The Ballina RSL Club, River Street Ballina (original club 1964)
History of Ballina RSL Club Ltd
Mates Work Together
In the early 1950s, a group of returned servicemen had the idea of forming a social club. They met in the sub-branch rooms – the Digger’s Hall (view photos of original premises), a wooden building which used to be located on the site where the post office currently is on the corner of Moon and Tamar streets in Ballina – to talk about their idea. All of them were members of the RSL Sub-Branch. Anzac Cummings was one of those men. “A few of us just got together and said we should have a club,” he said. And, late in 1954, the inaugural meeting of the Ballina RSL Club was held.
The first members were 80 members of the sub-branch, as well as selected associate members, boosting the initial membership of the Ballina RSL Club to 110. Ron Flanagan was elected as the foundation president of the club. The newly-formed Ballina RSL Club obtained a lease of the Diggers’ Hall from the sub-branch.
This was a social club, and the blokes met weekly to play darts, billiards and cards. “But there were no women in those days – they were forbidden,” Anzac said. The blokes would chip in and buy a ‘jondi’ – a small keg – of beer. Sometimes, one of the fellas would be called on to go down to the Commercial Hotel, which is now the Henry Rous Tavern in River Street, and fill up the ‘jondi’.
Membership of the Ballina RSL Club grew quickly, and club members could see a problem in the future. Extensions to the Diggers’ Hall could no longer be made because of the restricted land, so the search began for a new site for the Ballina RSL Club.
Diggers’ Visionary Choice is Top Spot
There are not too many people who would want to build on land that was 180cm under water. But that’s exactly what the board of the Ballina RSL Club decided to do in the late 1950s as they searched for a site for the club’s new building – the club’s current location.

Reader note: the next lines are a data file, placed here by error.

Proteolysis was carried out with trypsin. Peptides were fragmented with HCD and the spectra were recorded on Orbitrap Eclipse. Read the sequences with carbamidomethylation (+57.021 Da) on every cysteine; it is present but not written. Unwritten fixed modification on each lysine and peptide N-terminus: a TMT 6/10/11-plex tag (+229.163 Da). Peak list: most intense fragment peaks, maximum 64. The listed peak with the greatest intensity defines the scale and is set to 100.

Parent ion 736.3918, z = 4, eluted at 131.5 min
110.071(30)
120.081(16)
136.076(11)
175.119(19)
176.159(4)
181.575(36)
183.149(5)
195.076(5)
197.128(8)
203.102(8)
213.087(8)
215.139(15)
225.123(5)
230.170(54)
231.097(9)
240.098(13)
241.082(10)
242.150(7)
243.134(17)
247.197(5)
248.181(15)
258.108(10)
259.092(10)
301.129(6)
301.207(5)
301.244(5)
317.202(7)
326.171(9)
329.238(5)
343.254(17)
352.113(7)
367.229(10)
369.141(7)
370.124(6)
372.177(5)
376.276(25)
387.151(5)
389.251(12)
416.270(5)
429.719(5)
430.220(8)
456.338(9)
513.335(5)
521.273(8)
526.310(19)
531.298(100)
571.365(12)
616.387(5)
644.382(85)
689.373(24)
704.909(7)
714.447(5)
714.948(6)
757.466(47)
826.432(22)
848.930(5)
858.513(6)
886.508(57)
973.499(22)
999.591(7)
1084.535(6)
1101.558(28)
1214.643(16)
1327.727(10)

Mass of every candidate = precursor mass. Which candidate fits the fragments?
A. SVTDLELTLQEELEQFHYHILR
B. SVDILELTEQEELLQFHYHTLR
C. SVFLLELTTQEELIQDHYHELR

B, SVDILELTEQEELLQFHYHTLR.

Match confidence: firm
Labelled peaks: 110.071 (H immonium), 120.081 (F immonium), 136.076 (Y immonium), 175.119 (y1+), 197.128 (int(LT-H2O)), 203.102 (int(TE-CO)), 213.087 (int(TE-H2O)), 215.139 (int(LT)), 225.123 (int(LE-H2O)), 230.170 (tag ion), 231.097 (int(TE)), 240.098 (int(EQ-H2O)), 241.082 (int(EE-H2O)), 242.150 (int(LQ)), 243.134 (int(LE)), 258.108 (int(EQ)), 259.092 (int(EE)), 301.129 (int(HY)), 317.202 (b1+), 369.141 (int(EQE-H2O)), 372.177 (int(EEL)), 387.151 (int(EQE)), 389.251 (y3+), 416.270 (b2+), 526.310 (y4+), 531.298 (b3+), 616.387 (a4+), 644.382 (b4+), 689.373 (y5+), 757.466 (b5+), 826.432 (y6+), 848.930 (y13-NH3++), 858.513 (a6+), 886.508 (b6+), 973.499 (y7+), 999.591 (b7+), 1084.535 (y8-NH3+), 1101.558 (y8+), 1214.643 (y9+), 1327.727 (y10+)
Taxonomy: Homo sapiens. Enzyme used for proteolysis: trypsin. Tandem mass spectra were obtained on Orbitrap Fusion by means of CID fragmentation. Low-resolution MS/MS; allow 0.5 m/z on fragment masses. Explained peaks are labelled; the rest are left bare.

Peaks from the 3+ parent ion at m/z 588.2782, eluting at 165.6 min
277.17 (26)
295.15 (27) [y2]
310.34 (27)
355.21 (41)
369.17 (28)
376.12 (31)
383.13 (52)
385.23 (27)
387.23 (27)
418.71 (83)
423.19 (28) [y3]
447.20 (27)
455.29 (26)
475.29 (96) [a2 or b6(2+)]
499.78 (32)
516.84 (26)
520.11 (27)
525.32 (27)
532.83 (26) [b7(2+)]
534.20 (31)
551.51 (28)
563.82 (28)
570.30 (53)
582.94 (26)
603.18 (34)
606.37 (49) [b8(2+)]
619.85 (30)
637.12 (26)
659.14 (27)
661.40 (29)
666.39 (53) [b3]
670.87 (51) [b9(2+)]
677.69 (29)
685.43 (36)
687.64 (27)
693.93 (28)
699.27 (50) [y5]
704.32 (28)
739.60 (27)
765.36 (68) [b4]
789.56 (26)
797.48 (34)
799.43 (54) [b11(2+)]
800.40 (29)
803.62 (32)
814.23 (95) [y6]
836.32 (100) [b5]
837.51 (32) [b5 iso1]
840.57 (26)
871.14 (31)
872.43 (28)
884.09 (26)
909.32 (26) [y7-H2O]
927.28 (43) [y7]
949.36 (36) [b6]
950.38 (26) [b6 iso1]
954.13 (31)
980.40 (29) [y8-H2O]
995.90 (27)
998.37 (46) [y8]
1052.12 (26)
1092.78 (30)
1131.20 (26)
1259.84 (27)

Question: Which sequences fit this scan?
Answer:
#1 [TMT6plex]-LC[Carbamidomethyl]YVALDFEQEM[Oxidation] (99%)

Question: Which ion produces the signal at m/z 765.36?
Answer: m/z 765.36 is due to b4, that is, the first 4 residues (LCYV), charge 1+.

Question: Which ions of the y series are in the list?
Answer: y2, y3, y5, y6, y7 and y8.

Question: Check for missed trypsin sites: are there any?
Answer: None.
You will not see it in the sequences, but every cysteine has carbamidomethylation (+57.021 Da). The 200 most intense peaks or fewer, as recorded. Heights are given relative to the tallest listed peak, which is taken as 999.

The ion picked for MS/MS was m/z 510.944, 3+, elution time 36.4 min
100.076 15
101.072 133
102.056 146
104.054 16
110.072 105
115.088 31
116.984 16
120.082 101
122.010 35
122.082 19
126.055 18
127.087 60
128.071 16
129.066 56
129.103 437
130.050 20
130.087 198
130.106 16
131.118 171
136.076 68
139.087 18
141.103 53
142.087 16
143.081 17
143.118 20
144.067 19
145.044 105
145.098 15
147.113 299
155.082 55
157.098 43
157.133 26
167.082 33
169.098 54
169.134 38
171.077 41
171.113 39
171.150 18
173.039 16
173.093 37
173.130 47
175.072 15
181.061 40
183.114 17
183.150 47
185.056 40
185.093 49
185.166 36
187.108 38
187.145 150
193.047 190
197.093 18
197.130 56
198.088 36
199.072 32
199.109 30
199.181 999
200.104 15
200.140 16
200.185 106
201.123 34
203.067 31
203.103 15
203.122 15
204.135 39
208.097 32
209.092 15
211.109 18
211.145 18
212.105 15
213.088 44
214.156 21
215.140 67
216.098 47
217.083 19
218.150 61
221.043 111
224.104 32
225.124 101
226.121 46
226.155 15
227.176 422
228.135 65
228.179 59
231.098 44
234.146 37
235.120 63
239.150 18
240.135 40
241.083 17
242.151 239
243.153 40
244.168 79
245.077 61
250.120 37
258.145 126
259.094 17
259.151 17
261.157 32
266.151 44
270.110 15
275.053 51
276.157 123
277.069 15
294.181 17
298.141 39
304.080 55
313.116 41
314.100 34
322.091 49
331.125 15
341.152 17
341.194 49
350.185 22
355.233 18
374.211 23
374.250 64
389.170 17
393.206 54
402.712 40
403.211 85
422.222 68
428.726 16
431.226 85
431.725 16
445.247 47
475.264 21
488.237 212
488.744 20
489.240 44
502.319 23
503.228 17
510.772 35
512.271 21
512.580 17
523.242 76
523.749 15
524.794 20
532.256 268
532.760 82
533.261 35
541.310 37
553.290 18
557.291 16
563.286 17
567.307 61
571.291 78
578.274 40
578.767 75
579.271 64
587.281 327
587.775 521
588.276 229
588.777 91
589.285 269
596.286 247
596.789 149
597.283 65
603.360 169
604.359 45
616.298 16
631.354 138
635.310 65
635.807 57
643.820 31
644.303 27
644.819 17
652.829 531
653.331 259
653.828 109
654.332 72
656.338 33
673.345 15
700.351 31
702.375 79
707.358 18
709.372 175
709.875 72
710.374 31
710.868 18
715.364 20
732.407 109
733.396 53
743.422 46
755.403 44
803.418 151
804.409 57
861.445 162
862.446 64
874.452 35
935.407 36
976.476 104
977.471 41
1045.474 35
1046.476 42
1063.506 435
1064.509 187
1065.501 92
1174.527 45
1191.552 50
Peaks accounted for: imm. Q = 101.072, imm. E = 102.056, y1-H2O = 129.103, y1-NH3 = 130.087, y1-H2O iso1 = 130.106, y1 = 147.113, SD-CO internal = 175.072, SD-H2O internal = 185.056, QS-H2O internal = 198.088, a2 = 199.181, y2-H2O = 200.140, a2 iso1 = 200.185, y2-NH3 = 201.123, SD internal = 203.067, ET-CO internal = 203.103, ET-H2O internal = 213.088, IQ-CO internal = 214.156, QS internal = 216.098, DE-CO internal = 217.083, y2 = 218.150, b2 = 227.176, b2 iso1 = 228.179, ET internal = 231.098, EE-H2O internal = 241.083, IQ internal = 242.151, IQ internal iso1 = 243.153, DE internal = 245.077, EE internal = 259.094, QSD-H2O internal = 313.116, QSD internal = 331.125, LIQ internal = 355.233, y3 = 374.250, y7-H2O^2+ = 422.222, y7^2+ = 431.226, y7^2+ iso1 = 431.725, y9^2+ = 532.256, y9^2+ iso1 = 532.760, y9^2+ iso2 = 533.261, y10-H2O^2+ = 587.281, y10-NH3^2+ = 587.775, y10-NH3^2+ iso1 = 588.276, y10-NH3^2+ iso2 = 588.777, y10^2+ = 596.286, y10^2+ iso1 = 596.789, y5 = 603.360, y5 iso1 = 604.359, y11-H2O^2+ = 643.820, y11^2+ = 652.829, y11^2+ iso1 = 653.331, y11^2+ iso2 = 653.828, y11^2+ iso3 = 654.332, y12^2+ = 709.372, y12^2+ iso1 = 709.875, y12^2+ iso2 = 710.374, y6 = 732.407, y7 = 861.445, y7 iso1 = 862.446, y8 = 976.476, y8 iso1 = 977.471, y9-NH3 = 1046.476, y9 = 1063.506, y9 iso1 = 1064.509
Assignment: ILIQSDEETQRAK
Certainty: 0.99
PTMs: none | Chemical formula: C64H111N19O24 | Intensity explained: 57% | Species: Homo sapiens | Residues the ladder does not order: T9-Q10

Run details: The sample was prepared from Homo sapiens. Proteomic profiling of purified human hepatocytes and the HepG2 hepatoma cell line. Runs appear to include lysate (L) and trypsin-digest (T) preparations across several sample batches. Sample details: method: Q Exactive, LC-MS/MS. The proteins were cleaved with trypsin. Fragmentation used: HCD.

As it turns out, the decision, considering the Ballina RSL Club’s prime riverfront position, showed incredible vision – a foresight which Anzac Cummings said the members could not visualise.
“We came along and looked at this big basin of water – Ballina Shire Council owned about a foot or so of the frontage rights to another half of the block, the rest was six feet under water,” he said. “We just thought it would be good to be by the river.”
By 1958, transfer of the land from Ballina Shire Council was completed and an application was made to the Department of Lands for the land which was under water. Mr Cummings admitted any application of this sort today would be difficult. “There would be a lot of drama – you could never do it,” he said.
But the application to the Department of Lands by the Ballina RSL Club in 1959 was not so easy either. At the time the State Member for Parliament for Ballina and Lismore was Mr LG Compton. So the club’s board lobbied him to get the application for the land approved. “Within a short period of time, we got the land,” Mr Cummings said.
Mr Cummings said it took about four years before all the land was formally owned by the Ballina RSL Club. Now it was time for construction.
Les Schreiber was the first full-time secretary-manager employed by the Ballina RSL Club. He was appointed in 1963, having come from Narrabri, and worked in the club’s Moon Street premises. On his arrival, the board of the club had already decided on a new site for the club, which is the current site on the corner of River and Grant streets.
Anzac Cummings, who was president of the Ballina RSL Club at the time, said one of Mr Schreiber’s first questions was about the new site. Having seen the ‘basin of water’ the club was going to be built on, Mr Cummings said Mr Schreiber’s initial reaction was simply: “How are you going to do that?” But it was done.
Site A Bold Vision
The landscape of Ballina’s CBD could have looked a lot different today but for a very bold decision made in the late 1950s. Do you know what properties are located on the corner of River and Cherry streets, and at The Boulevard in River Street? Both of these sites could have been the location of the Ballina RSL Club.